One of the most asked questions we get is if using CBD will cause a failed drug test. It’s a very serious matter for a lot of workers who are either regularly or randomly tested for intoxicating substances. Whether it’s prescribed by a doctor or over the counter, legal or illegal, nearly all companies have some type of policy regarding working under the influence.
With the passing of the 2018 Farm Bill, hemp-derived products, including CBD (and all cannabinoids) were legalized at the federal level. The one caveat to the Farm Bill was that all hemp-derived products must contain less than .3% THC. THC or tetrahydrocannabinol is the chemical compound in the cannabis plant that creates the feeling of euphoria (a.k.a. gets you high).
So, CBD is federally legal, and it won’t get you high. Therefore, using CBD should not interfere with your employment, right? Well, the answer is a bit complicated.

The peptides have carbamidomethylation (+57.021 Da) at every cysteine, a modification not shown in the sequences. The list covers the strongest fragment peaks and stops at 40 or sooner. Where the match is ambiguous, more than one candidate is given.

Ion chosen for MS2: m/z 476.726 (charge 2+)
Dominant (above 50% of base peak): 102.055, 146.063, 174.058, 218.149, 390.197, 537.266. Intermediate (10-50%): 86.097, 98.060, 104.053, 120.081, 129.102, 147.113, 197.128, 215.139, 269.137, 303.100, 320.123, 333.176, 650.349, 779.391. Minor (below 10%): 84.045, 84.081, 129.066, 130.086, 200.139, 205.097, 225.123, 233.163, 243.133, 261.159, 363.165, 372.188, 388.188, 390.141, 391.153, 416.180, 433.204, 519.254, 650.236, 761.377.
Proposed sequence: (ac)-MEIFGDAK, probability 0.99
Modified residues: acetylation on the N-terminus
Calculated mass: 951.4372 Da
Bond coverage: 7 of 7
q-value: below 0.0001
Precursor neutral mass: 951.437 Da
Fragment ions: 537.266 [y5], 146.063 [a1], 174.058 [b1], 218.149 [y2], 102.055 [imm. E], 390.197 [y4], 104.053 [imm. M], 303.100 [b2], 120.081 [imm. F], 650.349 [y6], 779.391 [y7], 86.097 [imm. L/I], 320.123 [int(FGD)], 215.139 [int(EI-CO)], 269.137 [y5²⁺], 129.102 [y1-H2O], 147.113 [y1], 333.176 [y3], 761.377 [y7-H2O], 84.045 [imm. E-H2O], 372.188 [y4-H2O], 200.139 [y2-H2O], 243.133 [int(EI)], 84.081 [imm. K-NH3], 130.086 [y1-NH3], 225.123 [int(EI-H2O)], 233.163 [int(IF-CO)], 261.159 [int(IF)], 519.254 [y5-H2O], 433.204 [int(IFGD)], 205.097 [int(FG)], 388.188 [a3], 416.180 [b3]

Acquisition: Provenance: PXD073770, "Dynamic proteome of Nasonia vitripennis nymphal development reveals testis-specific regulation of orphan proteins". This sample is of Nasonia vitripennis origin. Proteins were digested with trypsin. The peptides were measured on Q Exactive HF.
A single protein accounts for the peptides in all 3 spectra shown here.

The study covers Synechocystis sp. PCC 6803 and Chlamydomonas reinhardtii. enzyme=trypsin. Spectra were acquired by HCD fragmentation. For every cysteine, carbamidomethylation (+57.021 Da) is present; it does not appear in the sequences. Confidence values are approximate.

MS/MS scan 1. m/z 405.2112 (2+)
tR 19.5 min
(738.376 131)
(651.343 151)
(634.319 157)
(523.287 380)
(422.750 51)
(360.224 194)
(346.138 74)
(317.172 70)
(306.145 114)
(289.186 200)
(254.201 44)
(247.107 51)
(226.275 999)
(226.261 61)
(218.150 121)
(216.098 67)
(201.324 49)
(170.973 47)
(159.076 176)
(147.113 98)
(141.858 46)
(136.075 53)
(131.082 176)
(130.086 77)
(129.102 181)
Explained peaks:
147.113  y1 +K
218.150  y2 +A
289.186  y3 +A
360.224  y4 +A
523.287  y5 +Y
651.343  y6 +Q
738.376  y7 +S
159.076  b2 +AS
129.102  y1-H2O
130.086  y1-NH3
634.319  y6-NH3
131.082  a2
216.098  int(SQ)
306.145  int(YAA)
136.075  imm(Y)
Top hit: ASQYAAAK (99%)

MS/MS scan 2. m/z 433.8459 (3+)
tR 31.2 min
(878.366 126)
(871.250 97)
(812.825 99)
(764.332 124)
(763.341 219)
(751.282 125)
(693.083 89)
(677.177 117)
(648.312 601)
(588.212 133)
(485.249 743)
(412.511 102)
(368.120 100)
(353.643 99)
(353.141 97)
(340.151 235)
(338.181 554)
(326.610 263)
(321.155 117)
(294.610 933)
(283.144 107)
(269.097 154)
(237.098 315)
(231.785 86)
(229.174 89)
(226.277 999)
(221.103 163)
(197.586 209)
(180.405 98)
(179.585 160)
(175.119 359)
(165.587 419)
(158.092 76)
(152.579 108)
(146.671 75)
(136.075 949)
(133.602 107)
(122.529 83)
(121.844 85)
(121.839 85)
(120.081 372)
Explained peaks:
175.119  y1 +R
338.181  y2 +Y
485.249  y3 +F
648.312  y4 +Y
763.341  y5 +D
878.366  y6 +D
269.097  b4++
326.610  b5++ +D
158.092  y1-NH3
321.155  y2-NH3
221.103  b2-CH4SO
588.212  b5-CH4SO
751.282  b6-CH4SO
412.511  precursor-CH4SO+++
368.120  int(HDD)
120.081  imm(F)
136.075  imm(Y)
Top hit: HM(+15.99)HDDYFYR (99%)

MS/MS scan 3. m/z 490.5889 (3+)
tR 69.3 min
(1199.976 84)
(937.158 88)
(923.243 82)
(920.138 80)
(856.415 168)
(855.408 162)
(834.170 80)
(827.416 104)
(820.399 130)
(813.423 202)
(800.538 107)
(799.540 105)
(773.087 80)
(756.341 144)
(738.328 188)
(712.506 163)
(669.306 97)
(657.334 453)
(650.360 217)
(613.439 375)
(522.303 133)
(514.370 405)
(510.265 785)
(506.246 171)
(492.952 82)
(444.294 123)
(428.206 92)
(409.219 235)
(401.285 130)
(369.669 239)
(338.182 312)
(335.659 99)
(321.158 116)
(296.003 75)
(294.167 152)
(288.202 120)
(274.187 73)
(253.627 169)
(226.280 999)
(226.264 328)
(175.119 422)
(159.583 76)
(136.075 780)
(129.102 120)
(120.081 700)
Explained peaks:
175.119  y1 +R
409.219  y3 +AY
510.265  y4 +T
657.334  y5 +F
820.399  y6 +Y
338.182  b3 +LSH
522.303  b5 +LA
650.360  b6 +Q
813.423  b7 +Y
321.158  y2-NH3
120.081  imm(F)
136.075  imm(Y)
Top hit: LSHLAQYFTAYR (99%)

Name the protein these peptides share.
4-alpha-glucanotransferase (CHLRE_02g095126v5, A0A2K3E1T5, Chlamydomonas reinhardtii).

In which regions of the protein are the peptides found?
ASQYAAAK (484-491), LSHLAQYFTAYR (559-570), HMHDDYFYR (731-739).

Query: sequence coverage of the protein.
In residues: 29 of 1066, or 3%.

You Can’t Always Trust the Label
As consumers, we expect nothing but the best from the companies we buy from and put trust in brands that they are looking out for our best interest. If you pick up a bottle of Advil, you expect the medication inside is what it says on the label or if you buy a pound of ground beef, there’s an expiration date so you know when to use it by. These products are tested and regulated by government agencies such as the FDA and USDA.
When it comes to CBD, there is little governmental oversight and no approval process for producers. CBD is not drug but rather an herbal supplement and therefore not subject to extensive scientific testing by the FDA. Which ultimately means, when you buy a CBD product, you are trusting the manufacturer to ensure what is in the container is what is on the label. However, a 2017 research study, published in the Journal of the American Medical Association (JAMA), found that nearly 70% of all CBD products were mislabeled. Additionally, 21% of the products tested contained higher THC levels than the federally mandated limit of .3%.